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Overcoming challenges in educational facilities

David Powell investigates the demands placed on flooring contractors with respect to educational facilities, particularly refurbishments.

EDUCATIONAL facilities, in particular for the refurbishment of different areas in live schools and colleges, provide many challenges for the flooring contractor. These facilities require the minimal possible disruption and quite frequently, the work needs to be completed quickly.

The contractors and installers among you will be more than aware of what’s coming when the phrase ‘the school holidays are approaching’ is muttered for the first time. Whether it’s one week, two weeks or the full six weeks’ holiday, the schools need you there, but they want you in and out in the shortest possible time.

We’re very fortunate these days that, with the development of damp-proof membranes (DPMs), primers, smoothing compounds and adhesives that provide high performance in conjunction with rapid drying and curing characteristics, areas can be transformed in a very short timeframe.
Alongside this, we also have a myriad of floor coverings available that can be installed with very little difficulty, which also provide a vast array of design possibilities. Numerous sizes and shapes of carpet tiles and looselay LVTs can be utilised to create wonderful designs, while retaining the benefits of removable, modular floorcoverings.

To realise just how far we’ve come over the years, it’s now not only possible, but also actually commonplace to be able to provide a ‘one day installation’ in many instances. Removing an existing floor, then applying a moisture control system, priming the surface, putting down a smoothing compound, then installing a brand new floor is perfectly possible.

Renovating a floor in between one and two days always comes with several hurdles to overcome. The age of the building, the floor level the room is on and the type of flooring that’s both present and required are all major considerations.

Once a floorcovering has been removed, we have the first hurdle. Does it need a DPM? New projects all come with below base DPMs but this isn’t always the case with older buildings.

Dependent on what floorcovering you need to install, there may be the necessity to provide protection from moisture. Epoxy DPMs that would normally take between 12-18 hours to cure now come with accelerators that, when added at the time of mixing, can cut that time down to between two-to-four hours, significantly reducing any waiting time.

Once this DPM has cured, we’re ready for an application of smoothing compound. Primers are usually applied, and these will take less than an hour in most cases to reach the point at which we can apply the smoothing compound.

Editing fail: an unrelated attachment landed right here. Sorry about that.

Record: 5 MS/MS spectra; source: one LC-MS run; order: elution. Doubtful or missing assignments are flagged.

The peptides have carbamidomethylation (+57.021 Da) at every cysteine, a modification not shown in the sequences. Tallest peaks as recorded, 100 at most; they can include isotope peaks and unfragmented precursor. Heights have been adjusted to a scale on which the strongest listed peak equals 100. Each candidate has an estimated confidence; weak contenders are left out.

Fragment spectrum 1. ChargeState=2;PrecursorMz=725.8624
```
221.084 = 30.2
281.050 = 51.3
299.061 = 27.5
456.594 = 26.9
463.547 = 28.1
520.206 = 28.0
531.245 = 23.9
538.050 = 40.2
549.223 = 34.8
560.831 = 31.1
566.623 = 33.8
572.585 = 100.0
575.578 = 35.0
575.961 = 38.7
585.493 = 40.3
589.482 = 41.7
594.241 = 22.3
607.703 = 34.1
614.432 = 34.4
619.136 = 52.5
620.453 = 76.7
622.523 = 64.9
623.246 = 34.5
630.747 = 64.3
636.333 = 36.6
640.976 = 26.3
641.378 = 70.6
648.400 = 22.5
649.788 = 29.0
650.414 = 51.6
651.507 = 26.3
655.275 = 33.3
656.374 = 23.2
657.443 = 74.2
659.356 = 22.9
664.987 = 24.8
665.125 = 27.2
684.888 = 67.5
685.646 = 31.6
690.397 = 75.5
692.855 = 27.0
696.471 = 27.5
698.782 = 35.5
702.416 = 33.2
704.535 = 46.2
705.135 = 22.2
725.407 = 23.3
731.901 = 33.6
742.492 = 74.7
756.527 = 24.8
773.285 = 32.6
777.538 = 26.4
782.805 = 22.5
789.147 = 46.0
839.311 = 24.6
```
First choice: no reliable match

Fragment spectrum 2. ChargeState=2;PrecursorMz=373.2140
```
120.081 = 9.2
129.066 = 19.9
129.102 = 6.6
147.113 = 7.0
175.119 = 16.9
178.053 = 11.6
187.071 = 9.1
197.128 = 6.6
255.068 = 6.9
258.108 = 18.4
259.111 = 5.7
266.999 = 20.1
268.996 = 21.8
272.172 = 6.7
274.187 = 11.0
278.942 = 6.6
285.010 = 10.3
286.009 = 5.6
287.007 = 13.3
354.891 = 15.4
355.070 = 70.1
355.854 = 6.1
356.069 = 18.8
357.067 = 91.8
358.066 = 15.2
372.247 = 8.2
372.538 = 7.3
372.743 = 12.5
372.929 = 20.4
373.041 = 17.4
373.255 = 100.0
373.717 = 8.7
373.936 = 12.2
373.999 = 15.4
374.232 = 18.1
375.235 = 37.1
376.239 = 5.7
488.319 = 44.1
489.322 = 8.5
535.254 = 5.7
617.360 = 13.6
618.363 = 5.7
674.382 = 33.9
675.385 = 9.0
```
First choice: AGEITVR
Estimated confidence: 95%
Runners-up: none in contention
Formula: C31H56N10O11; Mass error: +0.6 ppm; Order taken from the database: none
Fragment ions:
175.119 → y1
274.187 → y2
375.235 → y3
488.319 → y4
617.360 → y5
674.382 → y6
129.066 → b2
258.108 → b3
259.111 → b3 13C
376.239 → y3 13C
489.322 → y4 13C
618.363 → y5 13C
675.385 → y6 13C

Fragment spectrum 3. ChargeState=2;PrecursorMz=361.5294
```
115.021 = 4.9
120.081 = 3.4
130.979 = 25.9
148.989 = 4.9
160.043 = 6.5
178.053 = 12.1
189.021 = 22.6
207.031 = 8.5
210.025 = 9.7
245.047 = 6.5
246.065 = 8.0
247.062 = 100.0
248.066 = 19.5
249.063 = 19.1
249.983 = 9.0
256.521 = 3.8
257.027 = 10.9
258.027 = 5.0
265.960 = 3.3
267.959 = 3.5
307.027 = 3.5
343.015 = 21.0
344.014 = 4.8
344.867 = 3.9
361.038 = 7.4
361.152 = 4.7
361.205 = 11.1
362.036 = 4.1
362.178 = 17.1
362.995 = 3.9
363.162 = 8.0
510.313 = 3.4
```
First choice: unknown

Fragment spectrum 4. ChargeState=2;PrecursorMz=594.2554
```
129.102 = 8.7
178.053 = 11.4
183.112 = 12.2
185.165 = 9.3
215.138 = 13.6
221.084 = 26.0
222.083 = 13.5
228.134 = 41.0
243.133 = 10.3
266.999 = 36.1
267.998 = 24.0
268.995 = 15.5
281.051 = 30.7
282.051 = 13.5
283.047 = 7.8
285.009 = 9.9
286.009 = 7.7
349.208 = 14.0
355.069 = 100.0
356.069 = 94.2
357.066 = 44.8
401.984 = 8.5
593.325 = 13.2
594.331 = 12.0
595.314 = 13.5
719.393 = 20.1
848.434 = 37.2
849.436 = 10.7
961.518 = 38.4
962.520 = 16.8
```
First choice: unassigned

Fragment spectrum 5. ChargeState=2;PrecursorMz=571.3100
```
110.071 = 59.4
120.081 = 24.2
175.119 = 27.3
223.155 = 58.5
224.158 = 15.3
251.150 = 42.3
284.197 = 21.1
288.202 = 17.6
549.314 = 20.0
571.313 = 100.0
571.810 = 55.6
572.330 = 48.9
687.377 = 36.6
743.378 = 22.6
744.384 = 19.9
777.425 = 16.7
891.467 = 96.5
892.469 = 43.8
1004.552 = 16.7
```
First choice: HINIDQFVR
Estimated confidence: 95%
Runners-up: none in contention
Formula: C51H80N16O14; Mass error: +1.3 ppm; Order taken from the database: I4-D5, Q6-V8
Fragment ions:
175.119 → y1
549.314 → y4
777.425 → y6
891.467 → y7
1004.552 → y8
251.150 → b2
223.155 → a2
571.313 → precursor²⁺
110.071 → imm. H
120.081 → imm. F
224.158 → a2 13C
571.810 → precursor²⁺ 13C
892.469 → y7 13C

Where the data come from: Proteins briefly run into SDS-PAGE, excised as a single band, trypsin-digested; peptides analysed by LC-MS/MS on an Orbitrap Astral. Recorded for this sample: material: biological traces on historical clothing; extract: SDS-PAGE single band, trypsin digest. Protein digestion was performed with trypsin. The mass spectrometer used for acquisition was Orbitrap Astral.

Fast-drying smoothing compounds are the one product that have always impressed me the most. Products are commonplace in the market that, once applied, will be able to receive foot traffic after 30 minutes, receive looselay products after 45 minutes and can receive adhesive applications in as little as two hours.

For me, this is remarkable and a real testament to all the hard work that goes on when developing these products. Being able to completely prepare a floor and make it ready to install floorcoverings in less than a day is a fantastic attribute to provide education facilities, and it greatly helps them renovate sections of the school in very short timeframes.

So here we are. We’ve removed the floor, we’ve protected it against moisture, we’ve applied our smoothing compound and now we’re ready to install the flooring.

Carpet tiles and looselay LVT products are always a popular choice. Both these products require only a tackifier adhesive to facilitate their installation. Tackifiers are also a shrewd option when it comes to fast track installations. Their goal isn’t to bond the floor permanently, but more to provide a good level of grip to stop them moving around.

Carpet tiles and looselay LVTs are manufactured to be very dimensionally stable and with this comes the benefit that they can be quickly and easily installed but, if needed, removed and exchanged. In the education environment, the ability to change damaged or stained flooring with minimal effort and without technical expertise is a valuable attribute.

Tackifiers are a very user-friendly adhesive. They’re most commonly applied with a roller, allowing the applicator to work in a standing position – an added health benefit. Once they’re applied to the floor, there’s usually a short waiting time, this is to allow the adhesive to fully dry, which stops the adhesive from forming a permanent bond.

The tackifier in its fully dry state is simply very tacky, and grips any floorcovering placed on it, but still allows it to be removed if needed. In general, there are two types of tackifier, standard – for the vast majority of installations – and a ‘high-grip’ type, which is used in environments where there’s a greater level of grip needed.

This may be related to the particular type of flooring to be placed, the type of substrate it needs to be applied to or the type of load it’ll be expected to experience.

It’s clear though, no matter what the situation (and customer) demands, there are many products in the market that can provide solutions to even the most demanding timescales.

Bostik, along with other manufacturers and suppliers, are always here to help.
David Powell is technical consultant at Bostik UK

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